Two top Federal Reserve officials said Wednesday that they don’t see a need right now for the central bank to press forward with more rate cuts after lowering the cost of short-term borrowing several times this year.
“The three rate cuts we did were very effective at managing the risks” slowing global growth and trade uncertainty present to the U.S. economy, New York Fed President
said at a Wall Street Journal event in New York.
Monetary policy is now “positioned well” to help keep the economy growing, and “where we go from here will depend on the information we receive, what we’ve learned about the economic outlook,” Mr. Williams said, indicating that any future changes in rates will be reactive to incoming data and not focused at providing insurance against thus-far unrealized risks.
Chicago Fed leader
a fellow FOMC voter, also signed off on the central bank’s rate cuts and signaled that he doesn’t see the need for further action.
Messrs. Williams and Evans were weighing in on the economy and monetary-policy outlook in the wake of last week’s decision by the rate-setting Federal Open Market Committee to lower short-term borrowing costs again. The Fed now has a federal-fund target rate range of between 1.50% and 1.75%. All of its moves lower have been aimed at offsetting risks to the outlook. As New York Fed leader, Mr. Williams also serves as FOMC vice-chairman.
Mr. Williams noted that after the Fed’s easings, “monetary policy is moderately accommodative,” meaning it is providing some stimulus to the economy. He added that he had supported all the Fed’s rate cuts and that the factors facing the economy have all argued “for a somewhat more accommodative stance of monetary policy…We want to keep the Goldilocks economy going” and that is what lower short-term borrowing costs should help accomplish.
In the press conference following the Fed’s meeting, Fed Chairman
gave strong hints that the central bank has done enough to lower rates for now. Fed officials who have spoken since the FOMC have largely reiterated that point.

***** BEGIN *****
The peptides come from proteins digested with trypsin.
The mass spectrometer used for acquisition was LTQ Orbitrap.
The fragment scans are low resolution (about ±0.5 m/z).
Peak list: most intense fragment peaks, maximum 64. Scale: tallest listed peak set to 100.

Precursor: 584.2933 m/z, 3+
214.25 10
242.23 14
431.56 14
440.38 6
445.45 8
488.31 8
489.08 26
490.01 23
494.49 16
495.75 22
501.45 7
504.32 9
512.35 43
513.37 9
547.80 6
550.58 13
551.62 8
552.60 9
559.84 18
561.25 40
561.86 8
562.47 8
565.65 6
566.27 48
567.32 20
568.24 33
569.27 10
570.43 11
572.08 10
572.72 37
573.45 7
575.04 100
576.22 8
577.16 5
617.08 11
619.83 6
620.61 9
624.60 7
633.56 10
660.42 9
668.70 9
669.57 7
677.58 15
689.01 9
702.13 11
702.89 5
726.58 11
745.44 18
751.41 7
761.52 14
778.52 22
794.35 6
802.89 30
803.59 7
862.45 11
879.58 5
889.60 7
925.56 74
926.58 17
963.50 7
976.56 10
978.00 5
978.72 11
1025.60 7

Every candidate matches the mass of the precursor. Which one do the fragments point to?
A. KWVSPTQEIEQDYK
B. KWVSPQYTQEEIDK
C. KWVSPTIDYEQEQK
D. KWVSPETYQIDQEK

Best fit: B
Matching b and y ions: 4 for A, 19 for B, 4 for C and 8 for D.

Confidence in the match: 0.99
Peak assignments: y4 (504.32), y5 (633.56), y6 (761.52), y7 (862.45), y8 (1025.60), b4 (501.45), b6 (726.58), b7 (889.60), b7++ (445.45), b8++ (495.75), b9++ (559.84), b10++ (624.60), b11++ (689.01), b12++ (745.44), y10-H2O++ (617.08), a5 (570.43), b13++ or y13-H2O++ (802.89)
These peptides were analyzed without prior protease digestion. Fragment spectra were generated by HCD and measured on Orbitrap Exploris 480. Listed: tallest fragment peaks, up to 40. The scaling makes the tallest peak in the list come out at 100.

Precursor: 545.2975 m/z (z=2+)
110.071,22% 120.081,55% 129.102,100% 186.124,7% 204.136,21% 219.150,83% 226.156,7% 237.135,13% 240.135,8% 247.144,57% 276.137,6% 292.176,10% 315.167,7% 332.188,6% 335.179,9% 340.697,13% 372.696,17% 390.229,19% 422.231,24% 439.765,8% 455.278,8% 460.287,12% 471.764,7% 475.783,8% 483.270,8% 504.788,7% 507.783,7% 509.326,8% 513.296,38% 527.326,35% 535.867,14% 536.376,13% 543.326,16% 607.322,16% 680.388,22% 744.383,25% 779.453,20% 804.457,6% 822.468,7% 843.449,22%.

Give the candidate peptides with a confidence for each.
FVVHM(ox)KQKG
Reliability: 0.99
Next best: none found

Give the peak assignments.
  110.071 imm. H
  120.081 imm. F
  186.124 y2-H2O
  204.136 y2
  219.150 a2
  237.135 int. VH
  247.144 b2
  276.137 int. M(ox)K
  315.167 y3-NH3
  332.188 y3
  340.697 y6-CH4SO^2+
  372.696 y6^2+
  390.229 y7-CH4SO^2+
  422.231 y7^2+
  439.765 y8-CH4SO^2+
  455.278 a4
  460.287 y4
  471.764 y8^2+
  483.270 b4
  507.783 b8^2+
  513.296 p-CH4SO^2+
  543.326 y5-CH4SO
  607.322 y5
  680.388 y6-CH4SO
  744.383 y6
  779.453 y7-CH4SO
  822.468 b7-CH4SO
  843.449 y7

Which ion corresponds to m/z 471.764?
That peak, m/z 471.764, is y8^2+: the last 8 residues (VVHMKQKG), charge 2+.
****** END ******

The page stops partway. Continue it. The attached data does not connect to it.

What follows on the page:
Mr. Williams said that when thinking about the future of monetary policy, “it’s not about are we going to cut rates or whatever. It’s really about what we are focused on to get the level of interest rate to the level we think that is best to achieve our dual mandate objectives.”
Meanwhile, speaking earlier Wednesday, the Chicago Fed’s Mr. Evans told the Council on Foreign Relations in New York that after three rate cuts this year, “policy is not that far off neutral; I would say it’s accommodative.”
Mr. Evans noted that his assessment of when monetary policy becomes stimulative had shifted a bit, saying that while until recently he estimated the neutral fed funds rate was around 2.75%, he believes it is now closer to 2%. Put another way, when the fed’s rate target goes below 2%, Mr. Evans sees it as gaining stimulative power for the economy.
Mr. Evans also said in a video interview with Yahoo Finance that he also doesn’t see much of case at the moment for further rate cuts. “The economy is in a good place, and we made good adjustments to the stance of monetary policy,” and all of those easings “put us in a good place” for the time being, Mr. Evans said.
Messrs. Williams and Evans aren’t the only Fed officials other than Chairman Powell signalling expectations of a steady rate stance. On Monday, Minneapolis Fed leader
who has been a strong supporter of lowering rates, indicated that he was satisfied with the current state of monetary policy, as did San Francisco Fed leader Mary Daly.
“This is the right level of policy,” Ms. Daly said. “The economy’s in a really good place. And it would take a material change in the outlook for me to think that further accommodation would be required,” she said.
Still, the push toward lower rates has remained internally contentious for the central bank. The leaders of the Boston and Kansas City Fed banks both voted against the action. In a speech on Tuesday, Richmond Fed leader
wondered if lowering rates can do much to help an economy when uncertainty is the main thing weighing on it.
Write to Michael S. Derby at firstname.lastname@example.org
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